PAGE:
*Please note that the links to the content in this Part will direct you to Westlaw AU. If you are still using Legal Online, the links can be found in the LOLA PDF at the bottom of this post.
The latest issue of the Environmental and Planning Law Journal (Volume 30 Part 6) contains the following material:
Transferable lessons for climate change adaptation planning? Managing bushfire and coastal climate hazards in Australia – Anita Foerster, Andrew Macintosh and Jan McDonald
Climate change is predicted to exacerbate and alter the frequency, severity and distribution of many natural hazards in Australia, including bushfire and coastal hazards. Land-use planning is widely recognised as a critical tool for reducing the vulnerability of settlements and infrastructure to such hazards. In Australia, legal and policy frameworks for land-use planning have been the subject of much scrutiny and reform effort in recent years to respond to potential climate change impacts. This article compares and contrasts the approach taken to these two different climate hazards, as well as the approaches taken by different State and Territory jurisdictions and local governments. The analysis focuses on: the range of spatial planning instruments available to address climate hazards; the types of instruments currently in use; and recent experiences of instrument design and implementation. Drawing on this analysis, a number of transferable lessons regarding the choice, design and implementation of spatial planning instruments are identified to inform the ongoing development of legal frameworks for climate change adaptation.
This article examines the concept of adaptive reuse of heritage places and notes the benefits and perceived disadvantages of applying such a concept to buildings identified as being of heritage significance. It notes that although there have been many successful examples of the application of the concept around Australia, there are limited references to the concept in the heritage and planning legislation and policy of the States and mainland Territories. The article maintains that the success is due in large part to the careful application of the adaptive reuse principles contained in the Australian ICOMOS Charter for Places of Cultural Significance 1999 (the Burra Charter) on a case-by-case basis by heritage advisors and heritage authorities. It queries whether this is the best way to approach issues of adaptive reuse and suggests that, ideally, heritage and planning legislation should contain more specific provisions requiring that adaptive reuse proposals be undertaken in accordance with the Burra Charter principles.
The current and projected involvement of public export credit agencies (ECAs) in financing large-scale resource-related developments raises questions as to the extent to which the potential environmental and social outcomes of supported activities are addressed by ECAs. Academic, civil society and media attention has focussed on the role of private commercial banks in financing large-scale infrastructure projects that frequently carry significant adverse environmental and social impacts. However, less attention has been paid to the role of ECAs in this area, notwithstanding the extensive involvement of such agencies in supporting projects with similar impacts. This article examines the international environmental and social standards for sustainable finance that have been adopted by ECAs over the past two decades and considers the legal and policy frameworks for implementation of those environmental and social standards by two ECAs: Australia’s Export Finance and Insurance Corporation; and Canada’s Export Development Canada. The article raises a number of issues arising from the approach of these ECAs in implementing the standards and draws observations from the case studies as to the extent to which ECAs might operate as catalysts for sustainable development.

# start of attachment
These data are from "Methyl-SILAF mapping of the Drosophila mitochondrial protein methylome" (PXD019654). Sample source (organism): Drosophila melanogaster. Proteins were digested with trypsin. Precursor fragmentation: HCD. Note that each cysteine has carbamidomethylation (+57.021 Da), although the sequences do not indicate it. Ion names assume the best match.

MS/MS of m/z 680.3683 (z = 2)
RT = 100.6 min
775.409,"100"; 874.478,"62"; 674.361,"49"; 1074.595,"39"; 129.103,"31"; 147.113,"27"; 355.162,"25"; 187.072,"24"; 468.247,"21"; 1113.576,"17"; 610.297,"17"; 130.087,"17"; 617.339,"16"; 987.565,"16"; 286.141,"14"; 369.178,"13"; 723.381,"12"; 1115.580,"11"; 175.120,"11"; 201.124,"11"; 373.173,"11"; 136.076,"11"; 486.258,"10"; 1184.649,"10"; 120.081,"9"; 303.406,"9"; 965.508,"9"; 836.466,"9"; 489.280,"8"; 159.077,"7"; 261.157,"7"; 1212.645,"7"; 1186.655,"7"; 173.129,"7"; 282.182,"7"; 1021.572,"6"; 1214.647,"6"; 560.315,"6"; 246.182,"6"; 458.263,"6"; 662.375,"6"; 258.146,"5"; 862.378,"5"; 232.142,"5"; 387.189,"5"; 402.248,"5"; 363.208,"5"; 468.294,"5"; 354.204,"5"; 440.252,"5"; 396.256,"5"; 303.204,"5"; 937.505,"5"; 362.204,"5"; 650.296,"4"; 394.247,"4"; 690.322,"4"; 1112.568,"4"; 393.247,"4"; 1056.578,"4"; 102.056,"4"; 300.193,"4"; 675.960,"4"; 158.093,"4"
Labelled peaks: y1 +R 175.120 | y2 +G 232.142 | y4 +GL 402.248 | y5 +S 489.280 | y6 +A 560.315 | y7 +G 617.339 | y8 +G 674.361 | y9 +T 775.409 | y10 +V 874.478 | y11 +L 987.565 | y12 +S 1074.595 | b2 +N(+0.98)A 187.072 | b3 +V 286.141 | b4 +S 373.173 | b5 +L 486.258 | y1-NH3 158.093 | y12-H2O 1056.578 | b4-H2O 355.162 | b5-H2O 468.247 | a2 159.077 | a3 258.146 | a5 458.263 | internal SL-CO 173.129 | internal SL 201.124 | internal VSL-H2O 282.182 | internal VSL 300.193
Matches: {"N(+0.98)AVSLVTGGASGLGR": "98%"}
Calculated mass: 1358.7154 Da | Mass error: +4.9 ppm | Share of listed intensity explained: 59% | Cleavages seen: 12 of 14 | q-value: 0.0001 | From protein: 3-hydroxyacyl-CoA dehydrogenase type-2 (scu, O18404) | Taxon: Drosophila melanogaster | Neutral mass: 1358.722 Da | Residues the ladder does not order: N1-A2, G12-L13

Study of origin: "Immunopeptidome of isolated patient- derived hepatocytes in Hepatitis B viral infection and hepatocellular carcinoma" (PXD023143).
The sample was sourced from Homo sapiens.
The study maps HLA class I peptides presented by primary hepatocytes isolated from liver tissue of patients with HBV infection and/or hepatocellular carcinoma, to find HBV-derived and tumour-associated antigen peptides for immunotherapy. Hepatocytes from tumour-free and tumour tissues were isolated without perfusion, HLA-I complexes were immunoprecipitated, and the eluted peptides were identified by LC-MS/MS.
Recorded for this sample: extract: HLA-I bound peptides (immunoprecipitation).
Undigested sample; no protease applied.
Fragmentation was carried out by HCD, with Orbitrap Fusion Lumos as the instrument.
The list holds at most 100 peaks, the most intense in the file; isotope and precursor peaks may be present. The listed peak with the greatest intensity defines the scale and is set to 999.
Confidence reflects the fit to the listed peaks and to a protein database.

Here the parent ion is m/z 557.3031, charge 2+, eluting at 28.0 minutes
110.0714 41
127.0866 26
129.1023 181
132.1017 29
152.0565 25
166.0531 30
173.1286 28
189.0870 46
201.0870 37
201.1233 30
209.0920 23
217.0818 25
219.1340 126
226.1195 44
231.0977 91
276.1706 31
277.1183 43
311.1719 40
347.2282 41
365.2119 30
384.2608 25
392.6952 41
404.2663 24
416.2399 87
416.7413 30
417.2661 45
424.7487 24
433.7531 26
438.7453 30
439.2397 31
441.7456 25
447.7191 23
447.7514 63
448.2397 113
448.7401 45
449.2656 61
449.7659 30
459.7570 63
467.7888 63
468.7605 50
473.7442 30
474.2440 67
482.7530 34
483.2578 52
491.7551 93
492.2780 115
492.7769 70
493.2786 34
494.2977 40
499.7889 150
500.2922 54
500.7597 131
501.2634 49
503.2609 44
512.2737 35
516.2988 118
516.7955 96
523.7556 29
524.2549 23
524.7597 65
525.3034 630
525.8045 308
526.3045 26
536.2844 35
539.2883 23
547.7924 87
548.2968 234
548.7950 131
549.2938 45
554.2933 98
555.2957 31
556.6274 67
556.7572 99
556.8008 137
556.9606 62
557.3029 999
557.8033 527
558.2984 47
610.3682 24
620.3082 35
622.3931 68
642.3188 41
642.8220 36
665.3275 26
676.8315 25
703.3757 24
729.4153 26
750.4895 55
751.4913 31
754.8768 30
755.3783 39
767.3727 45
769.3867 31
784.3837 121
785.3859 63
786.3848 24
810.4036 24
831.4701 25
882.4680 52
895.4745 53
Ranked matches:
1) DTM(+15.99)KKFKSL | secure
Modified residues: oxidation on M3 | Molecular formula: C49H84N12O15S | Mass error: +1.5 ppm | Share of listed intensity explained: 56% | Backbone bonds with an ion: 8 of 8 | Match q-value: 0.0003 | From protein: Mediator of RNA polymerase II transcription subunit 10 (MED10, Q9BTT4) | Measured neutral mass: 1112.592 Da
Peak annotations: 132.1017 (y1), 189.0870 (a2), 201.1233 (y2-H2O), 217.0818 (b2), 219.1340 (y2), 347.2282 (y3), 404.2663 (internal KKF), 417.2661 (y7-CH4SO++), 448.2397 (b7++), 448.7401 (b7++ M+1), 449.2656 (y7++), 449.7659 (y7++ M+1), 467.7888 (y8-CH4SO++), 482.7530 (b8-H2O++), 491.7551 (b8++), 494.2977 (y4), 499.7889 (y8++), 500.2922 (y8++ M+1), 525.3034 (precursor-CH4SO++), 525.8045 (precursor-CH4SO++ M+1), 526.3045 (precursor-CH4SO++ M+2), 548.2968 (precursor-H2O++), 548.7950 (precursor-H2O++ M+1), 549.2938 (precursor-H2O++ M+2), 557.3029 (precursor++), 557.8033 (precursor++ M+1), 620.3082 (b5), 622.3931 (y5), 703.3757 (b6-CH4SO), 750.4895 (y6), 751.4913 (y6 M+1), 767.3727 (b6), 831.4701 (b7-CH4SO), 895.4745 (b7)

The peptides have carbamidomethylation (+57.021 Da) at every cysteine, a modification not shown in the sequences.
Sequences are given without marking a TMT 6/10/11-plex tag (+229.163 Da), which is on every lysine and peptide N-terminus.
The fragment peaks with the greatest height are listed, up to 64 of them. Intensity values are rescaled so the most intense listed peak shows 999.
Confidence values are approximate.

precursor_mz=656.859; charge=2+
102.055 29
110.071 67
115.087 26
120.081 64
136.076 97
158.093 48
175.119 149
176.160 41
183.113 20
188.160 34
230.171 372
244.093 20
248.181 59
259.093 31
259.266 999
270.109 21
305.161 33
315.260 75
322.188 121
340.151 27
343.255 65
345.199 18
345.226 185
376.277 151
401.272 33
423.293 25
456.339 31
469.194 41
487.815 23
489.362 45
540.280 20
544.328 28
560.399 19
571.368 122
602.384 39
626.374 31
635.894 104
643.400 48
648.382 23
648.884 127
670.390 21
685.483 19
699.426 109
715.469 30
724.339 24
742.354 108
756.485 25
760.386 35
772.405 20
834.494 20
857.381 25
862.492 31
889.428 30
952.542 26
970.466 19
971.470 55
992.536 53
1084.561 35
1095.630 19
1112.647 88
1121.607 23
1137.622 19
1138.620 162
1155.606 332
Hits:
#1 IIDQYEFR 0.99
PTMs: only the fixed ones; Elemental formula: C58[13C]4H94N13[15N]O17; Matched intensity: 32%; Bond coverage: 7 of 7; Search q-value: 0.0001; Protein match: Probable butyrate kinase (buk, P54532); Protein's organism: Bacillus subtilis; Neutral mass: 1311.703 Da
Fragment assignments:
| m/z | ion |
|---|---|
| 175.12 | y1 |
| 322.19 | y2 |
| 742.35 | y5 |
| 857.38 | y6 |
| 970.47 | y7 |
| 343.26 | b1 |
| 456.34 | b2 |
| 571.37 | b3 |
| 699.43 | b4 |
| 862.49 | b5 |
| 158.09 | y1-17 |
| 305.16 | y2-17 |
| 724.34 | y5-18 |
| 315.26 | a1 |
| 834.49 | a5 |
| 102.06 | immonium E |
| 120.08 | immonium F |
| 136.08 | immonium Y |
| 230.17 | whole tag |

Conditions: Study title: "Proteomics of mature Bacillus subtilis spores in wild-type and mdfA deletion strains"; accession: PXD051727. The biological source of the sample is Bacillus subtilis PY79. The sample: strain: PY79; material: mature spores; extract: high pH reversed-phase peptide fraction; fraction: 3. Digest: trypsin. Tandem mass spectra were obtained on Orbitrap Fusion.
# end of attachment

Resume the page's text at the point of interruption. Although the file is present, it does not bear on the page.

Environmental property rights in Australia: Constructing a new Tower of Babel – Paul Martin, Amanda Kennedy, John Page and Jacqueline Williams
An argument for market-based approaches to environmental conservation is the expectation that a property rights approach can achieve environmental goals efficiently, provide new sources of funds, and allow industry to find cost-effective solutions to environmental harms. It is also argued that property rights-based approaches minimise the risk of the “tragedy of the commons” and ensure resources are put to the highest value use. Legal property interests are thus fundamental to an “environmental economy”. However, this article argues that the proliferation of environmental market instruments and incentive programs in Australia has the potential to create unexpected legal complexities, largely due to a failure to account for the interactions between property interests.
The Indigenous practice of firing and burning the land was an integral part of Indigenous land management in Australia. The nascent restoration of this form of land management facilitates Indigenous peoples continuing occupation and use of their traditional country whilst providing new opportunities in the modern economy. This article analyses the Carbon Credits (Carbon Farming Initiative) Act 2011 (Cth) and the savanna burning methodology approved under that legislation and the relationship to native title in Australia. The methodology applies to tropical savannas in northern Australia in areas that receive more than 1,000 mm rainfall annually and is retrospective to 1 July 2010. The Carbon Farming Initiative provides exclusive possession native titleholders with a carbon right and status as a project proponent, which includes the legal right to carry out a project. This enables these native titleholders to acquire Australian Carbon Credit Units and therefore participate in the modern carbon market.